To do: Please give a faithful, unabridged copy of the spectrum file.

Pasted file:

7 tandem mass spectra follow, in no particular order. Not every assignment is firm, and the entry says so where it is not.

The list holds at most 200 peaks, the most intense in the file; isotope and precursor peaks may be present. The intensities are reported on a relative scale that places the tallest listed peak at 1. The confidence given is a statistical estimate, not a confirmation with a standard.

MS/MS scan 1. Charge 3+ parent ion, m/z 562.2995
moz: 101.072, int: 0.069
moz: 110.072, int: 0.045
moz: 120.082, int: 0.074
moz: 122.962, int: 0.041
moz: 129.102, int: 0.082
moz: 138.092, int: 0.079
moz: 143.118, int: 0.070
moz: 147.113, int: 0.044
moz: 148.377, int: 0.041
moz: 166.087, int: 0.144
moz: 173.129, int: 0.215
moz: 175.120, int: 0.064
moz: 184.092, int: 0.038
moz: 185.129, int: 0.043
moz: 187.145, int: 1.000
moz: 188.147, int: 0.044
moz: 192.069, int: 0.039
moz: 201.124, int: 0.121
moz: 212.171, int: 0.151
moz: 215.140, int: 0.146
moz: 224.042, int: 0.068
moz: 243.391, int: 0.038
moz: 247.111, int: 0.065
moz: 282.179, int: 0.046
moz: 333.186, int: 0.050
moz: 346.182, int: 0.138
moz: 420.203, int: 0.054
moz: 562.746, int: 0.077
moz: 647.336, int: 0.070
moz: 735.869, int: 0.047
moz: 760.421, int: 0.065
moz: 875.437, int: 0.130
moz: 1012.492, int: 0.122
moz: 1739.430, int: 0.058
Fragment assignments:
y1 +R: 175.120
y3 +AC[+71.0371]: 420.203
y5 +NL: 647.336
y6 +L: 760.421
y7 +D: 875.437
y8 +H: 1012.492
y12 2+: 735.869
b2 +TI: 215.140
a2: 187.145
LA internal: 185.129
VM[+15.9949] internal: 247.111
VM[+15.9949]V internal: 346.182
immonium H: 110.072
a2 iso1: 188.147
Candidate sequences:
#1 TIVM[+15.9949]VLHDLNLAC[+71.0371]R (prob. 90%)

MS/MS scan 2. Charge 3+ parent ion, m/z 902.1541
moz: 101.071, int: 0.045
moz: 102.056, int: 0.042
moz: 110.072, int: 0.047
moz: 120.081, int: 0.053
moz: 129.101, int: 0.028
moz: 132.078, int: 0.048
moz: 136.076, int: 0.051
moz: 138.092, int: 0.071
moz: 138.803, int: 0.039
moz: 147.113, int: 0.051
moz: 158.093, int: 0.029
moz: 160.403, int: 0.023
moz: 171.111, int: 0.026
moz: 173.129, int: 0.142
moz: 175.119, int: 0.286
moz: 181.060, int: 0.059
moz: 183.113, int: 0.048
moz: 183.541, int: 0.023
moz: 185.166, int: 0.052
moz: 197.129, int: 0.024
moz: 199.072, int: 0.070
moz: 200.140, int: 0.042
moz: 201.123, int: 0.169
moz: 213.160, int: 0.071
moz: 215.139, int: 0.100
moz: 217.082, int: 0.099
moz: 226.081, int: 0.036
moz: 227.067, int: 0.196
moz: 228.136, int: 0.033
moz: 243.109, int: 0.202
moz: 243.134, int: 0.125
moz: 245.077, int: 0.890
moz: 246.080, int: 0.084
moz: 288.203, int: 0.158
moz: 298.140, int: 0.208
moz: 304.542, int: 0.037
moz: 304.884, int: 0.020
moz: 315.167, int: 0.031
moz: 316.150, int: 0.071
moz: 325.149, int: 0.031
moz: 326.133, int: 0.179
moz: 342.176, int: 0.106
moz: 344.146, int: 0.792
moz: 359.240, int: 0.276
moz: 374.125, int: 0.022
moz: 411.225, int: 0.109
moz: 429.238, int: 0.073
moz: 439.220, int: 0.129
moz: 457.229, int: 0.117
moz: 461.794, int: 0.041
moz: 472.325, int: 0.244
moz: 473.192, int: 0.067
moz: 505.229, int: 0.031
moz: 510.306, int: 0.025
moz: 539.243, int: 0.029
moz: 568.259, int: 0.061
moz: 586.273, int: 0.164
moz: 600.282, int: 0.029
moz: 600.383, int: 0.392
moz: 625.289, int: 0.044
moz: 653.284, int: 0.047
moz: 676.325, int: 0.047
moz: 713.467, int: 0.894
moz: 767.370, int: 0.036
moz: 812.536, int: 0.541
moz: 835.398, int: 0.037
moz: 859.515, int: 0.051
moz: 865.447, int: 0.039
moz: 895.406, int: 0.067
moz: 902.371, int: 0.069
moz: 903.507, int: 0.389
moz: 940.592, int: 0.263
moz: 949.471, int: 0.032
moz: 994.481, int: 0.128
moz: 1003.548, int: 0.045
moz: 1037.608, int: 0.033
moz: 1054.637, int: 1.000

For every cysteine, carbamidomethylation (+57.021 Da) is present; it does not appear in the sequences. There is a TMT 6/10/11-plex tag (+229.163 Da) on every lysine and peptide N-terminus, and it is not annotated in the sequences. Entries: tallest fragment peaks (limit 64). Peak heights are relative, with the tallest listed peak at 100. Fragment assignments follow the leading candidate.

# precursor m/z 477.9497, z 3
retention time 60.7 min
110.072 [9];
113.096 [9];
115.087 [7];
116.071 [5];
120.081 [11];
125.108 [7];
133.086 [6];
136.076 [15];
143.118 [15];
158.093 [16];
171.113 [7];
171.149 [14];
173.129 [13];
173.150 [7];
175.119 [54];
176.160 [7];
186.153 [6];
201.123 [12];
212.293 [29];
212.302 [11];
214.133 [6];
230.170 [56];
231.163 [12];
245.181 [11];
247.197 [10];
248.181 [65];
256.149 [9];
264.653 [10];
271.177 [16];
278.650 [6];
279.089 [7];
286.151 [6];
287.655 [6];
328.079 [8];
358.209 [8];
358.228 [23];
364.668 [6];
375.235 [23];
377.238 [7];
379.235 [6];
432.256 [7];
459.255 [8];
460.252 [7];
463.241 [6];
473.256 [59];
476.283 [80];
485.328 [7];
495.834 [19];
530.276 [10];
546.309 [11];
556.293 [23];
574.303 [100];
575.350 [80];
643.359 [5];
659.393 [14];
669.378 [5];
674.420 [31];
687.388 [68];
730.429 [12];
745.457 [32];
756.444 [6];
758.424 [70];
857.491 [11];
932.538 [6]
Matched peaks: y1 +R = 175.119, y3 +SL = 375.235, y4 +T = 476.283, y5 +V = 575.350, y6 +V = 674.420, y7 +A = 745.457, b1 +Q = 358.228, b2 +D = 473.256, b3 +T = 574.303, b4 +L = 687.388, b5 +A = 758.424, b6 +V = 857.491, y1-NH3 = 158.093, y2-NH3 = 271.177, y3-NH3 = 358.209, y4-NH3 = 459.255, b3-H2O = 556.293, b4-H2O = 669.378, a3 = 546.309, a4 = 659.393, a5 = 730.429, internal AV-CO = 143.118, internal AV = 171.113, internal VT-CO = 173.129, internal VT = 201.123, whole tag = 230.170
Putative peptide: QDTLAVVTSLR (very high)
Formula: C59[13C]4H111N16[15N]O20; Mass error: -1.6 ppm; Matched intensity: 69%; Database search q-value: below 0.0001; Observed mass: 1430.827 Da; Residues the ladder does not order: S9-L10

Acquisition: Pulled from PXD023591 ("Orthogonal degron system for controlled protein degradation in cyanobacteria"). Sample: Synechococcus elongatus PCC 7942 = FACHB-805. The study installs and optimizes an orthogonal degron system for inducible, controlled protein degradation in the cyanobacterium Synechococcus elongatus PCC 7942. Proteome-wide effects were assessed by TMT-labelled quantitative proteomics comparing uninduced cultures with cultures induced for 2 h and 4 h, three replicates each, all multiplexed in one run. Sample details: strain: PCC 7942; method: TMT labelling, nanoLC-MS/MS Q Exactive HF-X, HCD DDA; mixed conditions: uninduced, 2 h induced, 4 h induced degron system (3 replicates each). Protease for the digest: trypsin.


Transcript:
7 tandem mass spectra follow, in no particular order. Not every assignment is firm, and the entry says so where it is not.

The list holds at most 200 peaks, the most intense in the file; isotope and precursor peaks may be present. The intensities are reported on a relative scale that places the tallest listed peak at 1. The confidence given is a statistical estimate, not a confirmation with a standard.

MS/MS scan 1. Charge 3+ parent ion, m/z 562.2995
moz: 101.072, int: 0.069
moz: 110.072, int: 0.045
moz: 120.082, int: 0.074
moz: 122.962, int: 0.041
moz: 129.102, int: 0.082
moz: 138.092, int: 0.079
moz: 143.118, int: 0.070
moz: 147.113, int: 0.044
moz: 148.377, int: 0.041
moz: 166.087, int: 0.144
moz: 173.129, int: 0.215
moz: 175.120, int: 0.064
moz: 184.092, int: 0.038
moz: 185.129, int: 0.043
moz: 187.145, int: 1.000
moz: 188.147, int: 0.044
moz: 192.069, int: 0.039
moz: 201.124, int: 0.121
moz: 212.171, int: 0.151
moz: 215.140, int: 0.146
moz: 224.042, int: 0.068
moz: 243.391, int: 0.038
moz: 247.111, int: 0.065
moz: 282.179, int: 0.046
moz: 333.186, int: 0.050
moz: 346.182, int: 0.138
moz: 420.203, int: 0.054
moz: 562.746, int: 0.077
moz: 647.336, int: 0.070
moz: 735.869, int: 0.047
moz: 760.421, int: 0.065
moz: 875.437, int: 0.130
moz: 1012.492, int: 0.122
moz: 1739.430, int: 0.058
Fragment assignments:
y1 +R: 175.120
y3 +AC[+71.0371]: 420.203
y5 +NL: 647.336
y6 +L: 760.421
y7 +D: 875.437
y8 +H: 1012.492
y12 2+: 735.869
b2 +TI: 215.140
a2: 187.145
LA internal: 185.129
VM[+15.9949] internal: 247.111
VM[+15.9949]V internal: 346.182
immonium H: 110.072
a2 iso1: 188.147
Candidate sequences:
#1 TIVM[+15.9949]VLHDLNLAC[+71.0371]R (prob. 90%)

MS/MS scan 2. Charge 3+ parent ion, m/z 902.1541
moz: 101.071, int: 0.045
moz: 102.056, int: 0.042
moz: 110.072, int: 0.047
moz: 120.081, int: 0.053
moz: 129.101, int: 0.028
moz: 132.078, int: 0.048
moz: 136.076, int: 0.051
moz: 138.092, int: 0.071
moz: 138.803, int: 0.039
moz: 147.113, int: 0.051
moz: 158.093, int: 0.029
moz: 160.403, int: 0.023
moz: 171.111, int: 0.026
moz: 173.129, int: 0.142
moz: 175.119, int: 0.286
moz: 181.060, int: 0.059
moz: 183.113, int: 0.048
moz: 183.541, int: 0.023
moz: 185.166, int: 0.052
moz: 197.129, int: 0.024
moz: 199.072, int: 0.070
moz: 200.140, int: 0.042
moz: 201.123, int: 0.169
moz: 213.160, int: 0.071
moz: 215.139, int: 0.100
moz: 217.082, int: 0.099
moz: 226.081, int: 0.036
moz: 227.067, int: 0.196
moz: 228.136, int: 0.033
moz: 243.109, int: 0.202
moz: 243.134, int: 0.125
moz: 245.077, int: 0.890
moz: 246.080, int: 0.084
moz: 288.203, int: 0.158
moz: 298.140, int: 0.208
moz: 304.542, int: 0.037
moz: 304.884, int: 0.020
moz: 315.167, int: 0.031
moz: 316.150, int: 0.071
moz: 325.149, int: 0.031
moz: 326.133, int: 0.179
moz: 342.176, int: 0.106
moz: 344.146, int: 0.792
moz: 359.240, int: 0.276
moz: 374.125, int: 0.022
moz: 411.225, int: 0.109
moz: 429.238, int: 0.073
moz: 439.220, int: 0.129
moz: 457.229, int: 0.117
moz: 461.794, int: 0.041
moz: 472.325, int: 0.244
moz: 473.192, int: 0.067
moz: 505.229, int: 0.031
moz: 510.306, int: 0.025
moz: 539.243, int: 0.029
moz: 568.259, int: 0.061
moz: 586.273, int: 0.164
moz: 600.282, int: 0.029
moz: 600.383, int: 0.392
moz: 625.289, int: 0.044
moz: 653.284, int: 0.047
moz: 676.325, int: 0.047
moz: 713.467, int: 0.894
moz: 767.370, int: 0.036
moz: 812.536, int: 0.541
moz: 835.398, int: 0.037
moz: 859.515, int: 0.051
moz: 865.447, int: 0.039
moz: 895.406, int: 0.067
moz: 902.371, int: 0.069
moz: 903.507, int: 0.389
moz: 940.592, int: 0.263
moz: 949.471, int: 0.032
moz: 994.481, int: 0.128
moz: 1003.548, int: 0.045
moz: 1037.608, int: 0.033
moz: 1054.637, int: 1.000

For every cysteine, carbamidomethylation (+57.021 Da) is present; it does not appear in the sequences. There is a TMT 6/10/11-plex tag (+229.163 Da) on every lysine and peptide N-terminus, and it is not annotated in the sequences. Entries: tallest fragment peaks (limit 64). Peak heights are relative, with the tallest listed peak at 100. Fragment assignments follow the leading candidate.

# precursor m/z 477.9497, z 3
retention time 60.7 min
110.072 [9];
113.096 [9];
115.087 [7];
116.071 [5];
120.081 [11];
125.108 [7];
133.086 [6];
136.076 [15];
143.118 [15];
158.093 [16];
171.113 [7];
171.149 [14];
173.129 [13];
173.150 [7];
175.119 [54];
176.160 [7];
186.153 [6];
201.123 [12];
212.293 [29];
212.302 [11];
214.133 [6];
230.170 [56];
231.163 [12];
245.181 [11];
247.197 [10];
248.181 [65];
256.149 [9];
264.653 [10];
271.177 [16];
278.650 [6];
279.089 [7];
286.151 [6];
287.655 [6];
328.079 [8];
358.209 [8];
358.228 [23];
364.668 [6];
375.235 [23];
377.238 [7];
379.235 [6];
432.256 [7];
459.255 [8];
460.252 [7];
463.241 [6];
473.256 [59];
476.283 [80];
485.328 [7];
495.834 [19];
530.276 [10];
546.309 [11];
556.293 [23];
574.303 [100];
575.350 [80];
643.359 [5];
659.393 [14];
669.378 [5];
674.420 [31];
687.388 [68];
730.429 [12];
745.457 [32];
756.444 [6];
758.424 [70];
857.491 [11];
932.538 [6]
Matched peaks: y1 +R = 175.119, y3 +SL = 375.235, y4 +T = 476.283, y5 +V = 575.350, y6 +V = 674.420, y7 +A = 745.457, b1 +Q = 358.228, b2 +D = 473.256, b3 +T = 574.303, b4 +L = 687.388, b5 +A = 758.424, b6 +V = 857.491, y1-NH3 = 158.093, y2-NH3 = 271.177, y3-NH3 = 358.209, y4-NH3 = 459.255, b3-H2O = 556.293, b4-H2O = 669.378, a3 = 546.309, a4 = 659.393, a5 = 730.429, internal AV-CO = 143.118, internal AV = 171.113, internal VT-CO = 173.129, internal VT = 201.123, whole tag = 230.170
Putative peptide: QDTLAVVTSLR (very high)
Formula: C59[13C]4H111N16[15N]O20; Mass error: -1.6 ppm; Matched intensity: 69%; Database search q-value: below 0.0001; Observed mass: 1430.827 Da; Residues the ladder does not order: S9-L10

Acquisition: Pulled from PXD023591 ("Orthogonal degron system for controlled protein degradation in cyanobacteria"). Sample: Synechococcus elongatus PCC 7942 = FACHB-805. The study installs and optimizes an orthogonal degron system for inducible, controlled protein degradation in the cyanobacterium Synechococcus elongatus PCC 7942. Proteome-wide effects were assessed by TMT-labelled quantitative proteomics comparing uninduced cultures with cultures induced for 2 h and 4 h, three replicates each, all multiplexed in one run. Sample details: strain: PCC 7942; method: TMT labelling, nanoLC-MS/MS Q Exactive HF-X, HCD DDA; mixed conditions: uninduced, 2 h induced, 4 h induced degron system (3 replicates each). Protease for the digest: trypsin.